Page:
Depression Can’t Beat Hope (Personal)

Depression Can’t Beat Hope (Personal) August 29, 2021

My depression gave me a hard time this week, fueled by this nasty weather preventing me from sleeping properly. Honestly, I’m surprised I got through work Friday without falling asleep standing up, I was so wiped out. But no matter how wiped out I was, God found small ways to keep my spirits high.

This week, I was lucky to come across several sweet, loving dogs who brightened up my day with their smiles and wagging tails. Not a single one of them barked at me, all of them pausing to look at me with such warmth.

I know that this past Thursday was National Dog Day, and the coincidence isn’t lost on me. I miss my dog Max so much, and I wish that I could’ve celebrated that day with him in person. He left us seven years ago, and I want so badly to cuddle with him again.

Photo by Connor Brennan

When I left my apartment Friday night to go do laundry, I ran into my upstairs neighbor’s sweet dog Dendrick, who I’ve met before. Dendrick was so giddy to see me again, and his tail would not stop wagging. It warmed my heart so much.

When I got to the laundry room, I had a particularly soothing moment with God. I told Him that I appreciated Him ensuring that I would run into Dendrick after missing Max so badly. In return, I heard Him tell me this:

“I appreciate you, Connor.”

God, in the laundry room

Hearing, or rather feeling, those words made me tear up a little. No matter how bad my depression has been the last couple of weeks, God’s made it clear that He’s been helping me stay afloat no matter what.

I’ve also been looking to this verse from Revelation 21:4, a reminder that it will always get better:

“He will wipe away every tear from their eyes, and death shall be no more, neither shall there be mourning, nor crying, nor pain anymore, for the former things have passed away.”

Revelation 21:4


I know that we don’t know too much about Heaven, but I do know that when we get there, it will mean the end of all of our sorrow. And as somebody with depression, that ultimate peace means the world to me.

When I think of Heaven, I think of an ephemeral moment Mom remembers from my childhood: when I shared with her what my great-grandma was apparently seeing herself in Heaven.

My beloved Great-Grandma Josephine passed away when I was very young. Our whole family knew her to be a woman of deep faith, something I’ve seen confirmed in her journals. It’s because of this experience that I believe she might have planted the seeds of my own faith journey.

I casually revealed to Mom that Great-Grandma, two years after she’d passed away, had been talking to me about Heaven when I came home from school. Sadly, I have no recollection of the conversations she had with me. I found out about this from reading a childhood event journal Mom kept for me.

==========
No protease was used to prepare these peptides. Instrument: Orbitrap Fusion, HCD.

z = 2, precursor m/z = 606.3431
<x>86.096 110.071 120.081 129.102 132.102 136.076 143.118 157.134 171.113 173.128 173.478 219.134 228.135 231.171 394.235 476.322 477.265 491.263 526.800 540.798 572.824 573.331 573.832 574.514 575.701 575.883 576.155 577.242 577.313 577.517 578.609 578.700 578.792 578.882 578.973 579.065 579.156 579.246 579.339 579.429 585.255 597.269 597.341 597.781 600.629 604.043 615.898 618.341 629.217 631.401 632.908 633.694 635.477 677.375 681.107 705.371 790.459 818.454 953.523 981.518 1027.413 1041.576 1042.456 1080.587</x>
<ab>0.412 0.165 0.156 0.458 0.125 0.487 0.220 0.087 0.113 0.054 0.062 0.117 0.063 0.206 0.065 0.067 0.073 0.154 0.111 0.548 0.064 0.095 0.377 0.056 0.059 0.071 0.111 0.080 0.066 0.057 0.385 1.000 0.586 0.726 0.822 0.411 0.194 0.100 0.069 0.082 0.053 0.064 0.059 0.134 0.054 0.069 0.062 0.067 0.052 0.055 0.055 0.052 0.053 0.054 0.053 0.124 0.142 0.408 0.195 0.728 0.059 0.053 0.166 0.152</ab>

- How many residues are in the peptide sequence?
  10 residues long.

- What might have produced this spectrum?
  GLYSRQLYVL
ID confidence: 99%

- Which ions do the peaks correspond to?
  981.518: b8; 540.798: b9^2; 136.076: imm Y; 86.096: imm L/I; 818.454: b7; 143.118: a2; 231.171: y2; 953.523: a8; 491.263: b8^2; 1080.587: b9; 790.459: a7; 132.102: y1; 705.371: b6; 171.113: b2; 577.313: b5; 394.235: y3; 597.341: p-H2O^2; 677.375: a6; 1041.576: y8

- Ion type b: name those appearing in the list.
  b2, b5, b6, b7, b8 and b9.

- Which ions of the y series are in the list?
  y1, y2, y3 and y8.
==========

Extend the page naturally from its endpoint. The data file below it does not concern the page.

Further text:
I told Mom that Great-Grandma described Heaven as a place full of clouds and that she was having fun. What’s odd is, when I meditate on this journaled memory, I can actually see what Great-Grandma described: a radiant place filled with rolling white clouds, and an azure-blue sky. It brings me peace whenever I think of it.

Oh, and I had a bona fide vision of her during a moment of hopelessness when I was feeling low on my way to get my first COVID-19 vaccine shot. I saw her as her younger self, taking me by the hand and leading me in a joyful dance. The scene came out of nowhere and served as an indicator that she’s still looking out for me.

I also think I might have walked into Heaven for a brief moment in that dream I had, calling out for my friend Will who’d tragically taken his own life after we’d graduated from high school. As I’ve told God in tears before, I want so badly to go back there and finally see Will again.

Out of nowhere on Friday, I got the inspiration to write some sort of poem for these hopes. Behold, my attempt at poetry after not writing this stuff since high school (with some pictures as juxtaposition)!

(Photos in this poem by Connor Brennan)


My heart aches to go to the place my great-grandma showed me,

that radiant place full of fun and clouds,

the time when I can finally reunite with them all,

when I finally rest in my Father’s house.

In my dreams, I see that joyful reunion,

cuddling with my beloved puppy Max once again,

enjoying the loving sass of Sebastian, Annabelle, and Maggie,

when I finally rest in my Father’s house.

Maggie gazing out the window on a snowy day. (Photo by Connor Brennan)

When I leave this world behind, my tears will cease,

and I can finally see Will again,

to hug him and tell him all of the loving things I wish I’d said,

when I finally rest in my Father’s house.

The loneliness and anguish will cease forever,

and no more tears will be left to shed.

No matter how weary I may be, my heart is set on that tranquil moment,

when I finally rest in my Father’s house. 

“Your sun will no longer set, and your moon will not wane; for the LORD will be your everlasting light, and the days of your sorrow will cease.”

Isaiah 60:20

Featured Image by Connor Brennan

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